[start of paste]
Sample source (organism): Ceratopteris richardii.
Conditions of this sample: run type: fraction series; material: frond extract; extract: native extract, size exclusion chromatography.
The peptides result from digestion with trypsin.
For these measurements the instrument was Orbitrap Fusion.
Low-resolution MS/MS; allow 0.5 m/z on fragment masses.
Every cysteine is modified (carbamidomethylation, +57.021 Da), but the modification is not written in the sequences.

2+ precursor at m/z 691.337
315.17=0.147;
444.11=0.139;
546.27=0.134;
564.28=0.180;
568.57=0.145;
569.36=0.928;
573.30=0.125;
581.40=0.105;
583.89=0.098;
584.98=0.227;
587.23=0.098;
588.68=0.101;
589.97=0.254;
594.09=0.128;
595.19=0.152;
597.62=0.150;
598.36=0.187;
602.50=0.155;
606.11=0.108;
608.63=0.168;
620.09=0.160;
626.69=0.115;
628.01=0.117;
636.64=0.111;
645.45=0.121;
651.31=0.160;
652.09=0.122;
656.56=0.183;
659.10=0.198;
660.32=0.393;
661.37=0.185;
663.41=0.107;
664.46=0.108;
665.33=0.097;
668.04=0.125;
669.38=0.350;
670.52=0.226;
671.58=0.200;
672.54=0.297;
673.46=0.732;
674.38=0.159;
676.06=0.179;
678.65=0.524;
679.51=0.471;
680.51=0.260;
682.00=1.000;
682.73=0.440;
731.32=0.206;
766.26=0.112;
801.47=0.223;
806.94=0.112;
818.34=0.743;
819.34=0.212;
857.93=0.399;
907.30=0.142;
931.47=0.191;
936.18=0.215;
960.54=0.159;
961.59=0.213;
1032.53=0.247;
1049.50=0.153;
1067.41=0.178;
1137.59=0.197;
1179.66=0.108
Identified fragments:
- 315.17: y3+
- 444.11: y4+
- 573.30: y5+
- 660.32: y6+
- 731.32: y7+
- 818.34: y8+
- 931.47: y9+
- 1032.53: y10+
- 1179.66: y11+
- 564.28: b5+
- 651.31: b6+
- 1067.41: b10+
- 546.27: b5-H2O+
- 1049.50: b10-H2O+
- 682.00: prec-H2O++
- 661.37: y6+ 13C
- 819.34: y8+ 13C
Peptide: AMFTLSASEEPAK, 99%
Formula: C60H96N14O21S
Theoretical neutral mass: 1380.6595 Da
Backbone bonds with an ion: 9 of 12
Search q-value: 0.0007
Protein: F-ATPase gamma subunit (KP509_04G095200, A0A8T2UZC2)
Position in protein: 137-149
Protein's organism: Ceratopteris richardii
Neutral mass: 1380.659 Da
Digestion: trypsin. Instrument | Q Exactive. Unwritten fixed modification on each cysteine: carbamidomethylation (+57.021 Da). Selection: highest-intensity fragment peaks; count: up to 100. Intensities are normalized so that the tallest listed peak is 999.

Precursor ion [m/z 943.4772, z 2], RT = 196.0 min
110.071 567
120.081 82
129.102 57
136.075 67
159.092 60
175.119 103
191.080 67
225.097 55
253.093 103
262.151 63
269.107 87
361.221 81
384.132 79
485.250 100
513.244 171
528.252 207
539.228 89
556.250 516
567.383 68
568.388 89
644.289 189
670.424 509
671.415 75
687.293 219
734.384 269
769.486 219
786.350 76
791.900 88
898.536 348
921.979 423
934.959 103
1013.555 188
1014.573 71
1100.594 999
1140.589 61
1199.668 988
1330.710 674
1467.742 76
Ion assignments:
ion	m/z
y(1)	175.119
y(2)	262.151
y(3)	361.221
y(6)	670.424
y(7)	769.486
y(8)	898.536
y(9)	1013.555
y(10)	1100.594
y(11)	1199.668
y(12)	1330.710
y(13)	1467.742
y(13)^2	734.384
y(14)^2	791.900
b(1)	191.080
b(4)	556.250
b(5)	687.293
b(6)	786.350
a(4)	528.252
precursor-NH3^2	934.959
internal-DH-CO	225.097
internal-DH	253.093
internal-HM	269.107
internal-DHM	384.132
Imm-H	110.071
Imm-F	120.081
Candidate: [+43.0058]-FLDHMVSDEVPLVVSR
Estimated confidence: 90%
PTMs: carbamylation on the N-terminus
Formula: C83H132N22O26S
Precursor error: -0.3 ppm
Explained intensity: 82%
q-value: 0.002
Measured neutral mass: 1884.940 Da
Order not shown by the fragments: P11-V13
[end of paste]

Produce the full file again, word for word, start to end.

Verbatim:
Sample source (organism): Ceratopteris richardii.
Conditions of this sample: run type: fraction series; material: frond extract; extract: native extract, size exclusion chromatography.
The peptides result from digestion with trypsin.
For these measurements the instrument was Orbitrap Fusion.
Low-resolution MS/MS; allow 0.5 m/z on fragment masses.
Every cysteine is modified (carbamidomethylation, +57.021 Da), but the modification is not written in the sequences.

2+ precursor at m/z 691.337
315.17=0.147;
444.11=0.139;
546.27=0.134;
564.28=0.180;
568.57=0.145;
569.36=0.928;
573.30=0.125;
581.40=0.105;
583.89=0.098;
584.98=0.227;
587.23=0.098;
588.68=0.101;
589.97=0.254;
594.09=0.128;
595.19=0.152;
597.62=0.150;
598.36=0.187;
602.50=0.155;
606.11=0.108;
608.63=0.168;
620.09=0.160;
626.69=0.115;
628.01=0.117;
636.64=0.111;
645.45=0.121;
651.31=0.160;
652.09=0.122;
656.56=0.183;
659.10=0.198;
660.32=0.393;
661.37=0.185;
663.41=0.107;
664.46=0.108;
665.33=0.097;
668.04=0.125;
669.38=0.350;
670.52=0.226;
671.58=0.200;
672.54=0.297;
673.46=0.732;
674.38=0.159;
676.06=0.179;
678.65=0.524;
679.51=0.471;
680.51=0.260;
682.00=1.000;
682.73=0.440;
731.32=0.206;
766.26=0.112;
801.47=0.223;
806.94=0.112;
818.34=0.743;
819.34=0.212;
857.93=0.399;
907.30=0.142;
931.47=0.191;
936.18=0.215;
960.54=0.159;
961.59=0.213;
1032.53=0.247;
1049.50=0.153;
1067.41=0.178;
1137.59=0.197;
1179.66=0.108
Identified fragments:
- 315.17: y3+
- 444.11: y4+
- 573.30: y5+
- 660.32: y6+
- 731.32: y7+
- 818.34: y8+
- 931.47: y9+
- 1032.53: y10+
- 1179.66: y11+
- 564.28: b5+
- 651.31: b6+
- 1067.41: b10+
- 546.27: b5-H2O+
- 1049.50: b10-H2O+
- 682.00: prec-H2O++
- 661.37: y6+ 13C
- 819.34: y8+ 13C
Peptide: AMFTLSASEEPAK, 99%
Formula: C60H96N14O21S
Theoretical neutral mass: 1380.6595 Da
Backbone bonds with an ion: 9 of 12
Search q-value: 0.0007
Protein: F-ATPase gamma subunit (KP509_04G095200, A0A8T2UZC2)
Position in protein: 137-149
Protein's organism: Ceratopteris richardii
Neutral mass: 1380.659 Da
Digestion: trypsin. Instrument | Q Exactive. Unwritten fixed modification on each cysteine: carbamidomethylation (+57.021 Da). Selection: highest-intensity fragment peaks; count: up to 100. Intensities are normalized so that the tallest listed peak is 999.

Precursor ion [m/z 943.4772, z 2], RT = 196.0 min
110.071 567
120.081 82
129.102 57
136.075 67
159.092 60
175.119 103
191.080 67
225.097 55
253.093 103
262.151 63
269.107 87
361.221 81
384.132 79
485.250 100
513.244 171
528.252 207
539.228 89
556.250 516
567.383 68
568.388 89
644.289 189
670.424 509
671.415 75
687.293 219
734.384 269
769.486 219
786.350 76
791.900 88
898.536 348
921.979 423
934.959 103
1013.555 188
1014.573 71
1100.594 999
1140.589 61
1199.668 988
1330.710 674
1467.742 76
Ion assignments:
ion	m/z
y(1)	175.119
y(2)	262.151
y(3)	361.221
y(6)	670.424
y(7)	769.486
y(8)	898.536
y(9)	1013.555
y(10)	1100.594
y(11)	1199.668
y(12)	1330.710
y(13)	1467.742
y(13)^2	734.384
y(14)^2	791.900
b(1)	191.080
b(4)	556.250
b(5)	687.293
b(6)	786.350
a(4)	528.252
precursor-NH3^2	934.959
internal-DH-CO	225.097
internal-DH	253.093
internal-HM	269.107
internal-DHM	384.132
Imm-H	110.071
Imm-F	120.081
Candidate: [+43.0058]-FLDHMVSDEVPLVVSR
Estimated confidence: 90%
PTMs: carbamylation on the N-terminus
Formula: C83H132N22O26S
Precursor error: -0.3 ppm
Explained intensity: 82%
q-value: 0.002
Measured neutral mass: 1884.940 Da
Order not shown by the fragments: P11-V13